• For individuals who had sustained a CVA
• Draws from reflex and hierarchical models
• Views spastic/flaccid muscle tone and reflexive movements as part of recovery toward volitional movement
• Stages of motor recovery (1-6) from flaccidity to individual joint movements.
• Emphasis placed on promotion of movement from reflexive to volitional
• Example: resistance applied to one side of body to increase muscle tone on opposite, affected side in order to facilitate reflexive movement until client demonstrates volitional control over the movement pattern.
Proprioceptive Neuromuscular Facilitation Approach (PNF)
Sensorimotor intervention approach grounded on reflex/hierarchical model of motor control.
• Major emphasis on developmental sequencing of movement and balanced interplay betw agonist/antagonist in producing volitional movement
• MASS MOVEMENT PATTERNS and postures for limbs and trunk (DIAGONAL in nature) used to promote movement
• Tactile, auditory, visual stimulation actively incorporated to promote motor response
• Example: client asked to reach into bag on left side to retrieve objects to be placed into cabinet on right side.
• Successful in increasing ROM and stretching tight muscles
• May reduce falls in older adults.
• May be used as preparatory activity or applied within performance of a task.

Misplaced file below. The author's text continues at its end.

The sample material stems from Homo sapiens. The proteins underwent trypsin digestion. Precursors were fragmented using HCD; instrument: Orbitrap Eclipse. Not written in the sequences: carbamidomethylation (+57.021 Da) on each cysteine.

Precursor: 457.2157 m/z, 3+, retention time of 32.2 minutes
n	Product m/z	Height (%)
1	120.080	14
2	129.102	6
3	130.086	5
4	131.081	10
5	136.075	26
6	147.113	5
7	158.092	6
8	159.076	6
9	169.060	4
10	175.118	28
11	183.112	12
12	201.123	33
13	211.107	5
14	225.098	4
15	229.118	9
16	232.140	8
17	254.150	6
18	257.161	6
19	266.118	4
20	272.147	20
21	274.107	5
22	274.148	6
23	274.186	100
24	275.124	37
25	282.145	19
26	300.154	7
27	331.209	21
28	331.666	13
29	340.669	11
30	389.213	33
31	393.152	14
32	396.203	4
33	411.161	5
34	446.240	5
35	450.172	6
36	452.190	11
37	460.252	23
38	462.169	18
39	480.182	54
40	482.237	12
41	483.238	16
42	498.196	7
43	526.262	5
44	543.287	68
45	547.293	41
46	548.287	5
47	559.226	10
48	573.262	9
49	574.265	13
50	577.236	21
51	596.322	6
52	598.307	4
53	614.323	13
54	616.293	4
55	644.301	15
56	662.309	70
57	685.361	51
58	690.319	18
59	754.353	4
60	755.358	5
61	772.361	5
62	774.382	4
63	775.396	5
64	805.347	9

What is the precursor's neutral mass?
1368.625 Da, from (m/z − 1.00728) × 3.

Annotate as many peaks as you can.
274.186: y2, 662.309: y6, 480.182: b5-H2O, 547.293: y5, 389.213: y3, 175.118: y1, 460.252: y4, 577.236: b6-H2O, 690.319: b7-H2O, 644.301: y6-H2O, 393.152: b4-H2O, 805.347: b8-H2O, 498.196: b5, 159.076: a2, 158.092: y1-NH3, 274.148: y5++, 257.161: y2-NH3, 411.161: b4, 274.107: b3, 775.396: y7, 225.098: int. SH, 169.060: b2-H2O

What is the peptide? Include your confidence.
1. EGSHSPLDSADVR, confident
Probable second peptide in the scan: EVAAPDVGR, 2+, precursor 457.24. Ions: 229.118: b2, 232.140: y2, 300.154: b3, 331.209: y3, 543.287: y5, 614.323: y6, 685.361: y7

• Used for conditions such as Parkinson’s, SCI, arthritis, stroke, TBI and hand injuries.
• Can reduce sensory deficits in CVA pts
Neurodevelopmental Treatment (NDT) Approach
Sensorimotor intervention approach based on normal development and movement.
• Drawn from hierarchical model of motor control
• To normalize muscle tone, inhibit primitive reflexes, and facilitate normal postural reactions
• Goal to improve quality of movement and relearn normal movement patterns
• Employ numerous techniques: handling; use of inhibitory techniques (diminish impact of spasticity); weight bearing over affected limb; using positions that encourage bilateral use; and avoidance of sensory input affecting muscle tone.
• Many of the techniques are used within context of purposeful activities.
Client Factors Addressed by PNF
How PNF is Administered by Therapist
Facilitation techniques are superimposed on movement patterns and postures through therapist’s
• MANUAL CONTACTS
• VERBAL COMMANDS
• VISUAL CUES
Uses CERVICOCAUDAL and PROXIMODISTAL direction in tx. Head, neck, trunk come before extremities. (Postural control is key!)
Address movement in BOTH directions to avoid any neglected abilities (ie: getting up but also sitting down; dressing and undressing).